Categorized as: Alamo180

TriPearl Team Race

Alamo 180 Team Race: TriPearl


Congrats to Alamo 180 triathletes Lexa Rijos, Jamie Roadman, Bud Winn, Will Gonzaba, Suzy Casas, Tony Rodriguez, Manny Longoria, Diana Estrada, Rob Scott, Noah Alamanza, Miriam Medina, Crystal Tomlinson, Maria Ortega, Joseph Ortega, Al Alvarez, Marc Toppel for participating in the 2nd annual TriPearl triathlon in San Antonio, Tx.

Special Shout-Outs:

Crystal Tomlinson did her longest triathlon distance to date and finished strong with a huge smile on her face. Tony Rodriguez improved his time from last year’s TriPearl by 14 minutes!!! Joseph Ortega improved on his performance from last year by 2 minutes in the water! Lexa Rijos got 2nd in her age group in the sprint distance. Marc Toppel won his age group in the super sprint distance. Will Gonzaba won his age group. Amy Buben got third in her age group.


Sinking from swimming?

The most common complaint we get from swimming, especially from beginner triathletes, is being tired and out of breath. Most cannot swim more than a lap without having to stop and rest. Frustrating? Yes! Doomed? No!

Swimming is a hard sport. It takes time and patience to develop an efficient stroke. Also, it takes time to develop endurance. Next time you find yourself tired and out of breath, spending more time at the wall than swimming, go through this “trouble shooting checklist” and see if you can find the culprit to your woes.

1. Form

Proper form allows you to work with the water, not against it. You want your body to be level on the water’s surface. Too many athletes swim with their chest and head up and their  hips and legs down. This causes the body to act like a seesaw in the water. When you raise your head, the legs sink. Focus on keeping the head and chest down, and your chin slightly tucked – this keeps the legs from sinking, allowing you to swim completely on top of the water.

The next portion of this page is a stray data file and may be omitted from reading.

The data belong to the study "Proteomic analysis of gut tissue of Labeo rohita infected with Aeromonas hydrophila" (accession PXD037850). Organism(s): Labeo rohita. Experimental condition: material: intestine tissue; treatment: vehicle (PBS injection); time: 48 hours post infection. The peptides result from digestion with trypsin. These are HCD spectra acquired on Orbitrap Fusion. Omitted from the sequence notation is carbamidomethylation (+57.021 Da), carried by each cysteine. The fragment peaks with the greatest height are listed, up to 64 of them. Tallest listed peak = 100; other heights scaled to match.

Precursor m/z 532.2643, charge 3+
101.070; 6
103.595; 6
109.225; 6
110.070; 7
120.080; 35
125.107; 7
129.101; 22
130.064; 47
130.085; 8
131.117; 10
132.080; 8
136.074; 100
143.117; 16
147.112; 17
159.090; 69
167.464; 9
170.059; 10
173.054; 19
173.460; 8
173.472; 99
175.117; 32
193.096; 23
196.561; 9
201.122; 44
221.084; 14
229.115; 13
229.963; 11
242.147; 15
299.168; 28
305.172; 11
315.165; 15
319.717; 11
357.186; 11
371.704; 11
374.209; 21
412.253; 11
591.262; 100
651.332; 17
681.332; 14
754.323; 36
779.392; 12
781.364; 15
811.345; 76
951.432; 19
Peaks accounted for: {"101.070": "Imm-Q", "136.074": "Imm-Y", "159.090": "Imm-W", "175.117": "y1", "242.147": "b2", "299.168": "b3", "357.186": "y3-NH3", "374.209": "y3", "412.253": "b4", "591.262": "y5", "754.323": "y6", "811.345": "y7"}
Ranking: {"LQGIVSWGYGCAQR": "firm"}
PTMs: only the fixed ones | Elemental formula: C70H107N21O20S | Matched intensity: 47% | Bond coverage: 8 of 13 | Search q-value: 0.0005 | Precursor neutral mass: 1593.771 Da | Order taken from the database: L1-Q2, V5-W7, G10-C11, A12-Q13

Along with form, don’t rely solely on your kick to propel you forward. Many beginner swimmers think the forward propulsion comes from the kick, and the faster the kick, the faster the freestyle. Not true. Soon your legs will tire and your freestyle will fall apart. Much of the forward propulsion comes from your arms. A strong underwater pull propels you forward and your kick is there to help out. In the sport of triathlon, you want to use your arms more than your legs when it comes to swimming. This saves your legs for the bike and run.

2. Speed

It’s not a race to get to the other end of the pool.  Also, swimming fast is not going to keep you afloat. It’s about form and cadence. Imagine this – You are stranded out in the ocean and your only hope for survival is to swim one mile to the shore. Are you going to swim fast or slow and steady? You won’t last long going fast, but you will cover more distance and save energy by swimming slowly. Same is true in the pool. If you want to last more than 25 yards and finish your workout, slow your pace down. Speed will come with time. It has to be easy first before you can be fast.

3. Lack of Proper Warm Up